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Touring alone?

Old 04-17-17, 07:30 AM
  #26  
indyfabz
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Originally Posted by NoControl View Post
So I'll go alone unless I find someone in the time frame that I'm going.
ACA strongly recommends a minimum of 3 people for the GDMBR. One to go for help and the other to stay with the injured person.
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Old 04-17-17, 07:33 AM
  #27  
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Originally Posted by indyfabz View Post
ACA strongly recommends a minimum of 3 people for the GDMBR. One to go for help and the other to stay with the injured person.
I didn't know that. Hmmm...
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Old 04-17-17, 07:35 AM
  #28  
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Originally Posted by NoControl View Post
I didn't know that. Hmmm...
You haven't purchased and/or read the maps?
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Old 04-17-17, 07:52 AM
  #29  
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Originally Posted by indyfabz View Post
ACA strongly recommends a minimum of 3 people for the GDMBR. One to go for help and the other to stay with the injured person.
also comes in handy for NoControl to help dig the graves of the growing line of bodies he will have to deal with.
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Old 04-17-17, 08:20 AM
  #30  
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Out of the 4 bike trips I've did, 1700-8400 miles in length, all of them have been solo. I don't think a thing about it. Love it thoroughly. Couldn't truly imagine doing a bike trip with someone else and having to live by their standards versus just mine. I know of two people who have mentioned the idea of a two person trip this summer with me and with both, the one is a fast rider like me while the other one is overweight and slow, I still couldn't even imagine the idea of having to do things their way instead of my way. Our two concepts of doing things are quite radically different. I would be driving, err ridden nuts riding with them on any decent length trip. Too many stipulations...too much cramping my riding style.

You just have to learn to talk to yourself and then you won't mind not having someone to talk to. It is. You just learn to answer your own questions instead of expecting someone to give you an answer to a question. Learn to fight with yourself, its fun.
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Old 04-17-17, 08:48 AM
  #31  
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I enjoy multimodal solo touring. I retired early so my younger adventurous friends are still working, and my older retired friends (and wife) are not interested in sleeping on the ground anymore (none are bicycle riders). I'm also interested in rather specific niches that makes it difficult to match partners.

For me, Kayak touring is the only thing that requires a partner as water can kill quickly in a number of ways. For solo backpacking and motorcycle/ADVtouring, I use an Inreach Satcom/locator which provides 2-way comms anywhere, and breadcrumbs my trail on the web for the Mrs. to follow - if my trail stops for too long without a message, she knows something is wrong and exactly where I am. For long distance, I tour with an RV/campervan (and take my dog) and generally within cell service. I like bicycle touring in more densely populated areas (Eastcoast/shoreline) where a bicycle is advantageous and use an ultra-compact rig to address the security issues (take everything inside).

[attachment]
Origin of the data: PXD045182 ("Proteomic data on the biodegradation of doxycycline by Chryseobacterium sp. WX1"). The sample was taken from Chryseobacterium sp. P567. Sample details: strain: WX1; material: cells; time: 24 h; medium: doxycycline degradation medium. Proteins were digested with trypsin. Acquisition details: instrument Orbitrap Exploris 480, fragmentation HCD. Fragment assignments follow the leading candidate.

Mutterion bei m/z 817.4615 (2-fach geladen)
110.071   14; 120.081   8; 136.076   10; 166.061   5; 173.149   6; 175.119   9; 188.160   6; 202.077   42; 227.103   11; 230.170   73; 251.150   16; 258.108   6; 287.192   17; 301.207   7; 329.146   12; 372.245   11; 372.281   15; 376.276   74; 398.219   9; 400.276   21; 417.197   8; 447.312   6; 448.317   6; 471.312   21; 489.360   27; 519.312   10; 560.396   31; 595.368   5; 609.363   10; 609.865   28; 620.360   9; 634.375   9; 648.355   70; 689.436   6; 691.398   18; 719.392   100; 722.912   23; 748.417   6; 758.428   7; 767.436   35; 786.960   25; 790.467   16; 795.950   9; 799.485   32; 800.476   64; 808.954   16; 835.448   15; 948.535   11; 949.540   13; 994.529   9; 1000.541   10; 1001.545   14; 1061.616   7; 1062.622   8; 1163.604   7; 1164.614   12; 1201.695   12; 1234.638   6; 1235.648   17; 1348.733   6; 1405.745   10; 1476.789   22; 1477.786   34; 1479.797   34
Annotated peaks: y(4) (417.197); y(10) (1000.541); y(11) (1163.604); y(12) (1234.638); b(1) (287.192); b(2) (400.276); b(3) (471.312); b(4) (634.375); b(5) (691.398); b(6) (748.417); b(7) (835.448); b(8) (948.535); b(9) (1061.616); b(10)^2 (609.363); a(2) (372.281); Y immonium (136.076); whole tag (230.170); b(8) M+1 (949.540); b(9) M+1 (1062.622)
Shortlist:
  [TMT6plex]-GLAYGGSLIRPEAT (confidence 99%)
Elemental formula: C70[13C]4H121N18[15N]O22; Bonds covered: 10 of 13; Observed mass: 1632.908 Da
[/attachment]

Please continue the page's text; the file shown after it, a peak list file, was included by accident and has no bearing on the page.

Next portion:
As others have mentioned above, I enjoy chatting with others along the way - on the road you are never really alone, and strangers will go out of the way to help you if you are in trouble. Even solo backpacking, where you can go days without seeing another sole, is rewarding to me in an adventure/self-sufficiency/survivalist sort of way.

Last edited by reppans; 04-17-17 at 08:51 AM.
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Old 04-17-17, 09:09 AM
  #32  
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Originally Posted by staehpj1 View Post
There are definitely pros and cons either way.

Personally I wouldn't try to seek out someone to tour with and would just tour alone unless there was someone whose company I really enjoyed who was interested in going with me.
I can't think of a more nearly perfect touring companion than a new bride as on our cross-country honeymoon. We had toured together previously for a few years so had a system. On that cross-country ride,
Originally Posted by Jim from Boston View Post
…It was a great way to start married life, since every day we would have to find and set up a homestead for the night in a new environment where we only knew, and could depend on each other. I can remember two distinct times on that trip when either one of us hit low a point, and were bouyed up by the other; me in Kansas and she in Ohio.

BTW, that trip was 40 years ago and we're still together.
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Old 04-17-17, 09:41 AM
  #33  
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Touring alone means that you set and are bound by your own time table and that you can change your agenda on a whim. Often when I'm touring "alone" I think about the line a doctor told Col. Robert Scott in the book GOD IS MY CO-PILOT, the doc told Scott that Scott might be flying a single seat fighter but that he wasn't alone up there - that God was his co-pilot.

Cheers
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Old 04-17-17, 09:53 AM
  #34  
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Most of my bike tours were with a former co-worker. I also did Glacier Waterton Loop with ACA and two REI fully supported guided trips in Europe that were group tours.

But, when I decided to go to Iceland, I told my touring partner, sorry but I want to do this solo. I had a great time.

Originally Posted by spinnaker View Post
...